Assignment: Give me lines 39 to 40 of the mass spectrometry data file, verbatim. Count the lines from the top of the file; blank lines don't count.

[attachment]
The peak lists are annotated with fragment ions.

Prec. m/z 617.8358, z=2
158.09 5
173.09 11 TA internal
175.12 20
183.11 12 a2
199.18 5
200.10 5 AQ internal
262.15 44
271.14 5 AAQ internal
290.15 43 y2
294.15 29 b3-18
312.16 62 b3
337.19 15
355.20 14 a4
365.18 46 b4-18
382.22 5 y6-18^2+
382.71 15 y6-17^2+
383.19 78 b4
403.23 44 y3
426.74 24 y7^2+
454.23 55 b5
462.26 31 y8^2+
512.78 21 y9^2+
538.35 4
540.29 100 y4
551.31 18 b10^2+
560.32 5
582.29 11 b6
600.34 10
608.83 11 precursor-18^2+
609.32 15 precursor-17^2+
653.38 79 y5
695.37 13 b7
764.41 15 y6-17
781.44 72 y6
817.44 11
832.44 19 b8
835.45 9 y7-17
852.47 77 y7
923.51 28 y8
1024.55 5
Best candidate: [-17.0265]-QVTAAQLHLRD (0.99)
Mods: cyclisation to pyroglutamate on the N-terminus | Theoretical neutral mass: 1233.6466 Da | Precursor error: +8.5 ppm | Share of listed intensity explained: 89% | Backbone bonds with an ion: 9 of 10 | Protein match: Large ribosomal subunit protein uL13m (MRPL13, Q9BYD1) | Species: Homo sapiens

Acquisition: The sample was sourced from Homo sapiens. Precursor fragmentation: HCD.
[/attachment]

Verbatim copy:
835.45 9 y7-17
852.47 77 y7